This is just a guide of how your week could look. You could also do 4 days a week, or even 3 or 2. It must adapt to you so that it is SUSTAINABLE. There’s no point going balls deep for a few weeks, before burning out or not having the motivation to continue. Start slow and build, you’ve got a lot more time than usual!

Quick guide to weight training:

Strength: The clue is in the name with this one. 10x10 German volume training is not going to get you strong! Why?...because you are capable of doing 100 reps, and therefore the weight is not heavy enough to create a stimulus (stress), and therefore force an adaptation. So, keep the reps lower and the weight higher and get your ‘bang for your buck’. Pick a hip dominant movement such as a deadlift / RDL / Hip thrust, along with a knee dominant movement such as a squat variation, along with a heavy upper body push and a heavy upper body pull (bench press, military press, pull ups, rows ect). Again, if you don’t have access to weights, you’d be surprised how much you can develop your strength with isometric work.

Why do we need to be strong? This could be a whole article in itself, so I’ll keep it simple.

Injury prevention (stronger things are harder to break). Rugby requires producing high forces repetitively, so you need your muscles, joints and nervous system to be strong enough to be able to absorb these forces.

Force production. The ability to produce high levels of muscular contractile force. A stronger player has a higher ability to produce both static strength (think scrums, mauls, breakdown ect), but also a higher base of force to convert into power (think high speed collisions, change of direction ect). Most rugby players want to be powerful and power = force (x) velocity! Without a good base of force (strength), you’re not going to be able to produce a lot of power, no matter what your velocity (speed) is! Without a strength base, all your power and speed training is basically you pissing into the wind!

Power: As mentioned above, power = force (x) velocity. So basically, a combination of strength and speed. For this, think of moving submaximal weights (anywhere between 30-80% of 1RM), and move this weight at high velocity. Olympic lifting variations, weighted jumps, med ball throws ect will do the job nicely. But remember the importance of being strong first! Take one guy with a 120kg deadlift max and one with a 200kg deadlift max, now put 100kg on the bar, and see who pulls that weight faster and therefore produce more power! Obviously, it will be the guy with the 200kg deadlift, as 100kg is just 50% of his max strength base, and therefore it is very light and he can move this weight very quickly. The other guy is working at around 80% of his max, and therefore the weight will move slowly, and the power production will be lower.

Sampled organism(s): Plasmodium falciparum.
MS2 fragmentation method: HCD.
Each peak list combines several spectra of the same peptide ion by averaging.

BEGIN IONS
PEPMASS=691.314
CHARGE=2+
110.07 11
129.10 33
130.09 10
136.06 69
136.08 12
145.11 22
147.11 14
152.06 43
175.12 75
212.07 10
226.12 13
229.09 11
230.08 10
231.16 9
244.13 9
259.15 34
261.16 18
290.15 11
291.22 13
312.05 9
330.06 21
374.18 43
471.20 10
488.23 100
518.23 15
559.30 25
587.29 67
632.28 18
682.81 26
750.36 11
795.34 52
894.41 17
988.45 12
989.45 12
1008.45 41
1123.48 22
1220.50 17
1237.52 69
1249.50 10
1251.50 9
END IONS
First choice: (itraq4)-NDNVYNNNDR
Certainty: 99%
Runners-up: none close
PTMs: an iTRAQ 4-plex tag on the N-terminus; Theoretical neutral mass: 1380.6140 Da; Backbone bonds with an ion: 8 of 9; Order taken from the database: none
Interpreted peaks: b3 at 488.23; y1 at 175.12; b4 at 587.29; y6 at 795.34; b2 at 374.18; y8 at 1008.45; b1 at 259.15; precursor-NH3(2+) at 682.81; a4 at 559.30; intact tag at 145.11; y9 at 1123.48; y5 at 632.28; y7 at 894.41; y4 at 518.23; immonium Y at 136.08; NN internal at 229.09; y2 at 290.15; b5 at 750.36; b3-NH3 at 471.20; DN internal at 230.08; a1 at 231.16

Keep the volume low for these movements (normally 3-5 reps per set). The reason being that what’s the point in doing 10 reps of a power clean? By the time you get to your 7th, 8th, 9th rep ect, you will be fatigued and therefore not move the weight quickly and therefore you will produce no power. You’re wasting your time! You could argue that it’s getting the heart rate up and making you fit, but why not doing something less technical for your conditioning work? Generally speaking, do not mix together your ‘strength’ and your ‘conditioning’.

Hypertrophy / Accessory work:

The fact that I’ve put ‘hypertrophy’ down here is actually a false representation of what hypertrophy is. By accessory work, we mean working on more variation in your lifting and it’s a good chance to work on weak areas, unilateral movements, planes of movement, and throw in a good bit of old fashioned body building! This is very much an essential part of your training and will increase the total amount of volume and time under tension you are doing which will contribute to hypertrophy (building muscle mass), as well as improving co-ordination, balance, building up weak areas, improving stability ect (the list could go on, but you get the idea). It’ll also help you fill out the jersey, which will intimidate your opponents!

The reason I say calling this type of training purely ‘hypertrophy’ is false, is because working at a certain rep range does not necessarily mean hypertrophy. Recent research from Brad Schonefield, who is one of the industry’s leading researchers of hypertrophy training, further strengthens the idea that you can equally build muscle mass with 3-5 reps, or 8-12 reps, or 15+. The reason I’m saying this is to make sure you don’t worry that you won’t build ‘mass’ when adding in strength training, or even doing some lighter accessory work, because you will!


Rugby is often thought of as a ‘power’ based sport, and that is true! However, you do have to be able to get around the paddock for 80mins too! As one of the leading Strength and Conditioning practitioners Graeme Morris states “There’s no point being great in minute 1 and shit in minute 80. Therefore, we cannot blindly rely on the glycolytic system to fuel activity. A high degree of aerobic development is required to continually resynthesise the anaerobic pathways and fuel low intensity activity”.